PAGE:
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Q&A with Trip Hawkins and Janice Toben, M.Ed.

Trip Hawkins and Janice Toben

Our first Special Agents of Change webinar, “How Games Can Help Children with Special Needs Develop Critical Life Skills” with gaming pioneer Trip Hawkins and co-founder of the Institute for Social and Emotional Learning (SEL) Janice Toben sparked a lively discussion about gaming, SEL and their role in special education.

  1. What age and cognitive range can this game be used for?
    Trip: When we designed IF… The Emotional IQ Game, we designed it with an age range starting from early reading and expanding through middle school. We had the idea that any student who wants to make his or her own choices about his or her learning methods could play the game. We actually found that because SEL skills are so generally needed, even older students are playing it. We discovered that the game appealed to people on a very wide age range, but I think the perfect sweet spot for it is elementary school.
    Janice: The game can be also be played alongside with and held together with an adult, when the reading comprehension piece is an issue.
  2. How does the game work for students on the autism spectrum? Also, what do you think about designing games for students on the spectrum and what results you are seeing in this population?
    Trip: The great thing about this product design for children with special needs is that it is very easy to operate. It is something the user can do independently, which is very empowering. It builds confidence. It does not require advanced reading or advanced game playing skills.When we start looking at the types of conditions that students are diagnosed with, there are different SEL tools that apply to different categories of need. For example, students with ADHD most likely are having challenges with listening and being patient. They tend to interrupt more often in social situations, so these situations are simulated often in the game so players can get feedback about their behavior.That is one of the great things about the game. It gives the player a variety of choices on how to react to situations. Then, when he or she makes a good choice, the game positively reinforces that choice. When the player makes an inappropriate choice, the game will tell the player why it is inappropriate and then loop back to give him or her a chance to pick a better answer. So for a student with ADHD, he or she will potentially learn practices for calming down, meditation, being patient, being a better listener and more.For a student with Asperger’s, the game is going to address a different set of issues including social situations and the appropriate behaviors in those situations. Obviously, there are a lot of different kinds of conditions associated with the autism spectrum and I think a game design like this naturally taps into any child’s desire to enjoy a game, have fun and make progress to feel like they are accomplishing things, so this game can be helpful to almost any type of condition. For students with developmental delays, there may be times during the game in which they experience frustration due to harder-to-navigate situations or negative feedback. It is at this point that the game’s ability to teach skills to maintain composure and become self-aware are important. The game teaches players to use a set of skills within the SEL toolkit to self-regulate and calm down, which is important for real life situations.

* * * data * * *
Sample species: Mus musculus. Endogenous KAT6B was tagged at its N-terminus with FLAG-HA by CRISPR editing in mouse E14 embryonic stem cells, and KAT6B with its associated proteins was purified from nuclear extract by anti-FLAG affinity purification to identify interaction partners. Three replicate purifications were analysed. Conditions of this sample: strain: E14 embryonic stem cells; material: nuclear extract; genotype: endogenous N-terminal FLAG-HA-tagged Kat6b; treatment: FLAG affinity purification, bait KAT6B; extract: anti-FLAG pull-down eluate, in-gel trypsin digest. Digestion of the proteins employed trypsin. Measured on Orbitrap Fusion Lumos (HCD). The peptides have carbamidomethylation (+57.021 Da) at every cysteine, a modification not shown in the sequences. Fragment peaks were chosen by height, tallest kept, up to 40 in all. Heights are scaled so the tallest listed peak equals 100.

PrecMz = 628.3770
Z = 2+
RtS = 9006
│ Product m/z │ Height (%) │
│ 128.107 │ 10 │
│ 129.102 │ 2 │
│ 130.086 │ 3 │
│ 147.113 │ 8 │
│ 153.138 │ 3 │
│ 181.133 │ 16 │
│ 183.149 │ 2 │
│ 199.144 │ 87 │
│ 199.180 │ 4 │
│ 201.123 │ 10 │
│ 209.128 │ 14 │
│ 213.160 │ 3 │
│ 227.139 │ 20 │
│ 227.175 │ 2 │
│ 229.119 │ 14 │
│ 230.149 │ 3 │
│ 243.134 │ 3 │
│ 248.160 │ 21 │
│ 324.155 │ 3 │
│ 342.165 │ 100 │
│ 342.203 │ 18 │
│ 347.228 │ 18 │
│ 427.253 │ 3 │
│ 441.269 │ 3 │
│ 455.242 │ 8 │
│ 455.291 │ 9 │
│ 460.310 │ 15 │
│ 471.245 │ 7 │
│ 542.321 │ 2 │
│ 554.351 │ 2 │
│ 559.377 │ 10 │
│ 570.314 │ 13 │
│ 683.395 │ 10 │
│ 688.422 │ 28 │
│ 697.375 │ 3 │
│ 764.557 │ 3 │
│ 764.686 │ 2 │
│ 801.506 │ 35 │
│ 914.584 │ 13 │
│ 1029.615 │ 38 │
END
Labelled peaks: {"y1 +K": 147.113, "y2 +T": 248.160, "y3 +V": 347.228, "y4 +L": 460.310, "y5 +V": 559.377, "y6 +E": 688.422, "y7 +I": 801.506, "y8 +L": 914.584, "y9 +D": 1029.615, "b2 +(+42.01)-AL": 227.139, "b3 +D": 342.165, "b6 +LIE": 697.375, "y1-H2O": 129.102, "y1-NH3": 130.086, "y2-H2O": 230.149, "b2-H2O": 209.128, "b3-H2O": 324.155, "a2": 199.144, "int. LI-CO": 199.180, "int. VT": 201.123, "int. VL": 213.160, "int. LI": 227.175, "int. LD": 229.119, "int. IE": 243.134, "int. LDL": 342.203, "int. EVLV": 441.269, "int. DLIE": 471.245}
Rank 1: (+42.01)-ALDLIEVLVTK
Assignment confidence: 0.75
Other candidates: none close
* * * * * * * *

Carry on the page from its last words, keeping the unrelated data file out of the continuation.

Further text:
Janice: There is great sensitivity and intensity that sometimes comes along with children with special needs. The game gives students a way to step back and look at emotion through the characters, and actually learn about an emotion and then internalize skills for coping. For the students I knew who were on the spectrum, often their great intellect was sometimes frustrated by any suggestions of reflecting on the emotion in the moment, so we have to vary our experiences with students. We have to bring in movement and art while we are bringing in technology to respond to their individuality.
  3. The world of gaming can be especially helpful for children who experienced some type of trauma. A listener in Colorado asks, “What role could this game play for a second grader who is distant, aggressive and rarely connects with other children? He was sexually abused in nursery school and was one of several children targeted.”
    Trip: That’s a heartbreaking situation. The first priority we have when creating a game like this is safety and having the student feel protected and supported. I think a benefit of this game to a student in this situation is that the game experience is completely private. Because of this, the game starts out in a very gentle way. The early part of it is a tutorial that helps the player get acquainted with the game format.Even for students without a traumatic past, starting school can be overwhelming. When a child is accustomed to living at home and being in their private family residence, it can be pretty chaotic to drop into a classroom for the first time because there are a lot of brand new social issues, responsibilities and rules to follow. It generally could be very challenging for most children.Add this stress to a student who has a traumatic past? It is going to be much harder for them to be able to be calm, focused and relaxed in that climate, especially if it reminds them of the traumatic experiences they had. The game provides the student with a fairly gentle, private and supportive way to rebuild confidence.